Advantage, Columbus

Look, I’m a big fan of the Big Apple.  New York City offers so much, and is one of the handful of special American cities that has a unique feel and spirit all its own.  Normally, I wouldn’t even compare Columbus to Gotham, because it’s just not fair.

But now I’ve finally found something where Columbus has the advantage:  Columbus is not steeling itself for the “Summer of Agony” in 2017.  New York City, in contrast, is.

03amtrak-master768It’s supposed to be the “Summer of Agony” in Manhattan because there’s going to be a partial shutdown of Penn Station, one of the principal transportation hubs for NYC commuters, to allow for repairs because the station’s tracks are falling apart.  (In fact, two recent Amtrak derailments are blamed on the crappy quality of the Penn Station tracks.)  The partial closure of Penn Station means that thousands of people who get to their jobs via rail to Penn Station are going to have to ditch their long-standing commuting patterns and find an alternative way to get to work.  And in New York City, there just aren’t that many other options that aren’t already operating at peak, or close to peak, capacity.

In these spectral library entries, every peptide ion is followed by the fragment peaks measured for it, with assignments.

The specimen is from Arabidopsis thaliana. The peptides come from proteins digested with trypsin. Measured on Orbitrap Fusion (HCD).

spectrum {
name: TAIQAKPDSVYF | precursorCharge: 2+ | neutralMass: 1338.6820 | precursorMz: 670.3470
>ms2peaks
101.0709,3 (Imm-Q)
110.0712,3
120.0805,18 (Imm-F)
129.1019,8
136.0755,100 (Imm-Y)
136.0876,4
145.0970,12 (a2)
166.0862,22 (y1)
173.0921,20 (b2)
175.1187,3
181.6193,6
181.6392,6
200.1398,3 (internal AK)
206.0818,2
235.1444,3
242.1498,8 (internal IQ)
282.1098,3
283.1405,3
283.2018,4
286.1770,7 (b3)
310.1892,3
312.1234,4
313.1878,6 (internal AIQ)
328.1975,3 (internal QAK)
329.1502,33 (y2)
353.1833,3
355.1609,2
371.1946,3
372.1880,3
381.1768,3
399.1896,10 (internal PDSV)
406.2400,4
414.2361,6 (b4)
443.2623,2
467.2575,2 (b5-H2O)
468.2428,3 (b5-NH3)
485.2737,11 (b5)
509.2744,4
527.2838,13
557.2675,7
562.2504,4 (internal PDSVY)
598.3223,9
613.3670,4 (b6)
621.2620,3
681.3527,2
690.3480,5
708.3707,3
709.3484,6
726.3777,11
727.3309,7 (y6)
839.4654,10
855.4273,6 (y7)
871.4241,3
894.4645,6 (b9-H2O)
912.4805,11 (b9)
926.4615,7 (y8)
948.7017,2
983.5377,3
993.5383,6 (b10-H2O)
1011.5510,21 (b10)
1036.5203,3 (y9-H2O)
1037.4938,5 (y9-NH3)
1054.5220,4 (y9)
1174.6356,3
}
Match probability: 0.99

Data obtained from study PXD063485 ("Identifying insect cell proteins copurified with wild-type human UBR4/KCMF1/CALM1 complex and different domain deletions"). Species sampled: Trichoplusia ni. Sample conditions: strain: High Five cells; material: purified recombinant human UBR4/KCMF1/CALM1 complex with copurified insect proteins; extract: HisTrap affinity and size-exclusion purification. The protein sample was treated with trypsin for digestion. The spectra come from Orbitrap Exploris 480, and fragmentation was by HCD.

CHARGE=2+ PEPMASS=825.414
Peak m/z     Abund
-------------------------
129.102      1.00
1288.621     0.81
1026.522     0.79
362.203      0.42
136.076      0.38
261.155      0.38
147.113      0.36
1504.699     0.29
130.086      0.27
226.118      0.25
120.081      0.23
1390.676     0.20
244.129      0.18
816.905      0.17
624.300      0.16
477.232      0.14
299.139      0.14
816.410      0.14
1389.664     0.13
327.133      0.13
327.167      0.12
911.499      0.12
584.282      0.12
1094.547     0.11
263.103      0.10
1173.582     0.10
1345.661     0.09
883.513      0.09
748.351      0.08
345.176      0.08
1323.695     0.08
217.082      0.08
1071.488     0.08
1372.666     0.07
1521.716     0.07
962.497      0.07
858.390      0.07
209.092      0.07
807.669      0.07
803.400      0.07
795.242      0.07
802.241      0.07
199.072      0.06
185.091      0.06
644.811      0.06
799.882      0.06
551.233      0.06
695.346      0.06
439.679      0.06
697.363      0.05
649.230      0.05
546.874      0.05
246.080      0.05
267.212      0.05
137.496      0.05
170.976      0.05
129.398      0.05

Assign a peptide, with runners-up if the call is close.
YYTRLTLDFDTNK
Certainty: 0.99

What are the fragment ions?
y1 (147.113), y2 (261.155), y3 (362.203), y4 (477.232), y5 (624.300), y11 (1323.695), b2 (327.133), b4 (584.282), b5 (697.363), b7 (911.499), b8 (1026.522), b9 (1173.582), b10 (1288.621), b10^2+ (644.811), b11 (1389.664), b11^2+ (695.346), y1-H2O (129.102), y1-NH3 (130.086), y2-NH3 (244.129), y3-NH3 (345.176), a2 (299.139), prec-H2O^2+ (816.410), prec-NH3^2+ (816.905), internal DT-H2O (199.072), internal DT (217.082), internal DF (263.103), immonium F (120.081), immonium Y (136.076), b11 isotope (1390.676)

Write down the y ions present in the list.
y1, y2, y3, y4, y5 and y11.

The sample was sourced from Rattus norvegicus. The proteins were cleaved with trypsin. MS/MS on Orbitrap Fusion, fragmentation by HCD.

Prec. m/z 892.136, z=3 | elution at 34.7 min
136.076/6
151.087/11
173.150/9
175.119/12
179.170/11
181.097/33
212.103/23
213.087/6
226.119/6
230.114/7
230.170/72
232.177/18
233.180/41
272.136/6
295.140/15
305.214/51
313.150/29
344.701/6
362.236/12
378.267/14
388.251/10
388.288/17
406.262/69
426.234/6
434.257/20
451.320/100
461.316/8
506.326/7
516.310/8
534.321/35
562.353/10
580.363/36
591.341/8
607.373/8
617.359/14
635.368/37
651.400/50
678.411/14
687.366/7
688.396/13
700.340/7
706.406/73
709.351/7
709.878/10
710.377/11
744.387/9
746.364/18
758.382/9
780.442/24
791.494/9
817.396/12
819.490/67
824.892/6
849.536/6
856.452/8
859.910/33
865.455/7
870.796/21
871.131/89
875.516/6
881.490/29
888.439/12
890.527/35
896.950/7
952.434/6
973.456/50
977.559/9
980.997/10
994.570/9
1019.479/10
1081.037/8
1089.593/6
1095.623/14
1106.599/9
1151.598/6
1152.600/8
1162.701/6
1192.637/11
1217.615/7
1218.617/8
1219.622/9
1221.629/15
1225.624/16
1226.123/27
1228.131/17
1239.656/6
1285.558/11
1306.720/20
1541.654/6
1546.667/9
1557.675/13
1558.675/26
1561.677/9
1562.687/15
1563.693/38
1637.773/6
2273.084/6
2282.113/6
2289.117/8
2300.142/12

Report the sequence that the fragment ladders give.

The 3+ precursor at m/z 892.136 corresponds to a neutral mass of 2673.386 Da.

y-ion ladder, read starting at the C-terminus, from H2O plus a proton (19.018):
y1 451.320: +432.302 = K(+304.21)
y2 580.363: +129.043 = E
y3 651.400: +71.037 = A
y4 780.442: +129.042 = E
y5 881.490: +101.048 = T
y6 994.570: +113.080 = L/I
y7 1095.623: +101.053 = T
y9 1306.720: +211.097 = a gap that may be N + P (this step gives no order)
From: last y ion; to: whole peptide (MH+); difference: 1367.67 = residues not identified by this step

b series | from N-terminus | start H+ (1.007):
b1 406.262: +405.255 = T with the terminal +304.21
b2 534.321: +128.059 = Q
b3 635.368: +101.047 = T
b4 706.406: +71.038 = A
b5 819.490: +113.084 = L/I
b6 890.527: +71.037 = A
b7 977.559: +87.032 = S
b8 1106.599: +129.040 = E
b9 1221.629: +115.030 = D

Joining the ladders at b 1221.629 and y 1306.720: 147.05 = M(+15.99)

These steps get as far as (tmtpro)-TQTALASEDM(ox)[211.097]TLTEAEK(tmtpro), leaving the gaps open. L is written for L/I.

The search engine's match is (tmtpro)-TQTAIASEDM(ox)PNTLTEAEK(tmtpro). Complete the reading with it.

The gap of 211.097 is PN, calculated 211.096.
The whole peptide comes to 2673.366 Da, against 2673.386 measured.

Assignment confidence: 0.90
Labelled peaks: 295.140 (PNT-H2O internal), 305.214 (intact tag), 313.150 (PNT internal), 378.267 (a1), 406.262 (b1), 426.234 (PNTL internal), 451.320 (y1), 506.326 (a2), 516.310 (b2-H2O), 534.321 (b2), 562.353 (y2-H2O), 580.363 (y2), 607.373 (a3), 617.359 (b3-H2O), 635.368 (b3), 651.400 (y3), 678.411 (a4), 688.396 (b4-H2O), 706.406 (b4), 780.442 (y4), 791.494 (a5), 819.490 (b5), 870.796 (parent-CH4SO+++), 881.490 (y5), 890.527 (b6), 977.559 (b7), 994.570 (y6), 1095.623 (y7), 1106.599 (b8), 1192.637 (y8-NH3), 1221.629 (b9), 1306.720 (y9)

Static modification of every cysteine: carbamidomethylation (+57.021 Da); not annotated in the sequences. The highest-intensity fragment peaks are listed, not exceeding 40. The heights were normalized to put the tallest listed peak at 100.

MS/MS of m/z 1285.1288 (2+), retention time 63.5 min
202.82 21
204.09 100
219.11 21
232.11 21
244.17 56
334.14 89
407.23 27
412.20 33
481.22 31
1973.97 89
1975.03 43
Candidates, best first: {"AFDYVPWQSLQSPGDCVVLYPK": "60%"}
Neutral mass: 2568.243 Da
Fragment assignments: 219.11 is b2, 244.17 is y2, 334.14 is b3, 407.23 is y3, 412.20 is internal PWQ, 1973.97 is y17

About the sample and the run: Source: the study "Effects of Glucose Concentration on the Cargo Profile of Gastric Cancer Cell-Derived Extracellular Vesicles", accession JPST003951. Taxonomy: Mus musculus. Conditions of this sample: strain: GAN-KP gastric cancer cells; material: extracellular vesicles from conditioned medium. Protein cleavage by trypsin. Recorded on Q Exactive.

So what are people who commute from Connecticut or New Jersey or Westchester County into the City supposed to do in the meantime?  Some people are trying to get temporary housing in Manhattan, and some employers are offering work-at-home options.  But here’s an idea — why not forget the New York City scene altogether and move to Columbus?  It’s cheap, it’s friendly . . . and you’re not going to find much agony here.  In fact, if you shop around, you might just find a place that allows you to take a brisk, refreshing, stress-free 20-minute walk to work.

Sure, Gothamites might scoff at the idea of leaving their land of towering skyscrapers and 24-hour delis for a place out here in “flyover country.”  That’s fine and perfectly understandable . . . for now.  Let’s see how they feel about it after living through the “Summer of Agony.”  A few months of soul-rending, teeth-grinding stress during a two-hour commute might just change a few minds.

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